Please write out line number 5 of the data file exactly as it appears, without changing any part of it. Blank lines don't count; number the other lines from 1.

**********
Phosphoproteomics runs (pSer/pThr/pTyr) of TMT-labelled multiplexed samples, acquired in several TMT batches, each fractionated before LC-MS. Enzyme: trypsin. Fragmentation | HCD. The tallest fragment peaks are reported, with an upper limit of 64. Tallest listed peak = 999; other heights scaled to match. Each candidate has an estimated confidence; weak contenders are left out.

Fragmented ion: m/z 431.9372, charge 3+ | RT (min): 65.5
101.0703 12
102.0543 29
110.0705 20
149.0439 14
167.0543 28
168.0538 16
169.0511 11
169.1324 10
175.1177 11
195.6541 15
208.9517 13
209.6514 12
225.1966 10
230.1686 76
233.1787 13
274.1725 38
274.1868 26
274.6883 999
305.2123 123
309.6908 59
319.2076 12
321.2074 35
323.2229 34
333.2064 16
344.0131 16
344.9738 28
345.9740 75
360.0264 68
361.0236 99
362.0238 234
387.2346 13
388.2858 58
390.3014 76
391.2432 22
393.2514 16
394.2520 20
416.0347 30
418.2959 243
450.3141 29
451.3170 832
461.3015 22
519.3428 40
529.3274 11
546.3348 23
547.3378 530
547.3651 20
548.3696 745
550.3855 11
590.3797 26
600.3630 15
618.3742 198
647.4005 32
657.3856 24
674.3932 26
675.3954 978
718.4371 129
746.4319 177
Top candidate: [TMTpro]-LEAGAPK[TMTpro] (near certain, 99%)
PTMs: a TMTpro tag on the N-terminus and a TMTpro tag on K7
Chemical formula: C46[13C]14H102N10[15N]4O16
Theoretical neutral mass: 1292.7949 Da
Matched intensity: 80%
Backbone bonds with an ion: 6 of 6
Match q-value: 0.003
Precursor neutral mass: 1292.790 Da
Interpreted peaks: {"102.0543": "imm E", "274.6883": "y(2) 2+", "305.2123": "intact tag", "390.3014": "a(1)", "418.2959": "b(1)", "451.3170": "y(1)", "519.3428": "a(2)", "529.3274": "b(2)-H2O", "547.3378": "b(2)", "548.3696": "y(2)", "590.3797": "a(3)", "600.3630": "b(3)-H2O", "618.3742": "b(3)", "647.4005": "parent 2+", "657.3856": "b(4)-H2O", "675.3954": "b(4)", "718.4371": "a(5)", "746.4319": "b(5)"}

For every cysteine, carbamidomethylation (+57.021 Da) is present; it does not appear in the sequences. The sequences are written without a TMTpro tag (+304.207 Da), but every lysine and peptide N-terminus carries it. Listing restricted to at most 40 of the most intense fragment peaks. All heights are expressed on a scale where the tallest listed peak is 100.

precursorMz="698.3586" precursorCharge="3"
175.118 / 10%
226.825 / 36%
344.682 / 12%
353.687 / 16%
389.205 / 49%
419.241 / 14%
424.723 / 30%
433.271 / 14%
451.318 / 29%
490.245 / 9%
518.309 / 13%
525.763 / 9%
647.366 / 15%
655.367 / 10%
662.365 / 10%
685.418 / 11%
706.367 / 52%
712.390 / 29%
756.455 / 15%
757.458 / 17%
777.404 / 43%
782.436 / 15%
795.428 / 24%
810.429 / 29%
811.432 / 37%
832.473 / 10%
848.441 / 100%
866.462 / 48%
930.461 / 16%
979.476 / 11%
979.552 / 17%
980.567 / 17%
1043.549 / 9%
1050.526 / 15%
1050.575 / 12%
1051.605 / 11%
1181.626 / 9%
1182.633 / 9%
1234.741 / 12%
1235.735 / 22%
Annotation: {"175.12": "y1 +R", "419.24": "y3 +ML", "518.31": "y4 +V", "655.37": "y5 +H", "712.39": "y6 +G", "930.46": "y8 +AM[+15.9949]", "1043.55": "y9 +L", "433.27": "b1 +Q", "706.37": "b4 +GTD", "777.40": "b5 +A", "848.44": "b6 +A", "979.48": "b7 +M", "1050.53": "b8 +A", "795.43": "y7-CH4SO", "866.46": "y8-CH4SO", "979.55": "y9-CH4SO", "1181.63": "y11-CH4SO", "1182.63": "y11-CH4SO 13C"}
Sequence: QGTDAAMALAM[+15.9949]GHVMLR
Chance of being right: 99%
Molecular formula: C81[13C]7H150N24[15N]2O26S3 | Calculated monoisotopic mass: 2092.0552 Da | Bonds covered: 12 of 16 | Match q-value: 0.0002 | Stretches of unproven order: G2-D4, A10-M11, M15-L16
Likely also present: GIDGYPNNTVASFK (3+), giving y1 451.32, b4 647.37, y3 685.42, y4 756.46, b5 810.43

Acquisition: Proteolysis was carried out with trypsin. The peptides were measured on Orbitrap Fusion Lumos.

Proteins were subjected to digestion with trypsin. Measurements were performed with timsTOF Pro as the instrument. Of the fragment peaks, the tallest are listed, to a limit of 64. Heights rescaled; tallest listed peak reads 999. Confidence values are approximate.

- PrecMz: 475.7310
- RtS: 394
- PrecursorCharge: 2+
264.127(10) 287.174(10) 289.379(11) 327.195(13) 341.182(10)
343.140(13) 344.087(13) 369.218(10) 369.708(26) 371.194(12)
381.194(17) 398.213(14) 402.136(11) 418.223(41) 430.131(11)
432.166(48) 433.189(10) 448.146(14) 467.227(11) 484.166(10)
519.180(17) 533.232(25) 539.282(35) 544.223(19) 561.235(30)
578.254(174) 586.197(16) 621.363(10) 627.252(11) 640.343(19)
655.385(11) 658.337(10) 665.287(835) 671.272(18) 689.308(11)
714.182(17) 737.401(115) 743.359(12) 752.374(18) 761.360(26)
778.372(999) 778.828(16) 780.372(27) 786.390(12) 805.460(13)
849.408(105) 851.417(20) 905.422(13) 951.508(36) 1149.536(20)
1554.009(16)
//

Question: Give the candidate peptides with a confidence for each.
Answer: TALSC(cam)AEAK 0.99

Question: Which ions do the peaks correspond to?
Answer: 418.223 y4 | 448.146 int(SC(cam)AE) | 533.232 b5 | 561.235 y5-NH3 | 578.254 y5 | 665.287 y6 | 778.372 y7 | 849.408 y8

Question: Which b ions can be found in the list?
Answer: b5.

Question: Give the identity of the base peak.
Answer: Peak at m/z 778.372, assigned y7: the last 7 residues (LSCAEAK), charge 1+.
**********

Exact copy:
110.0705 20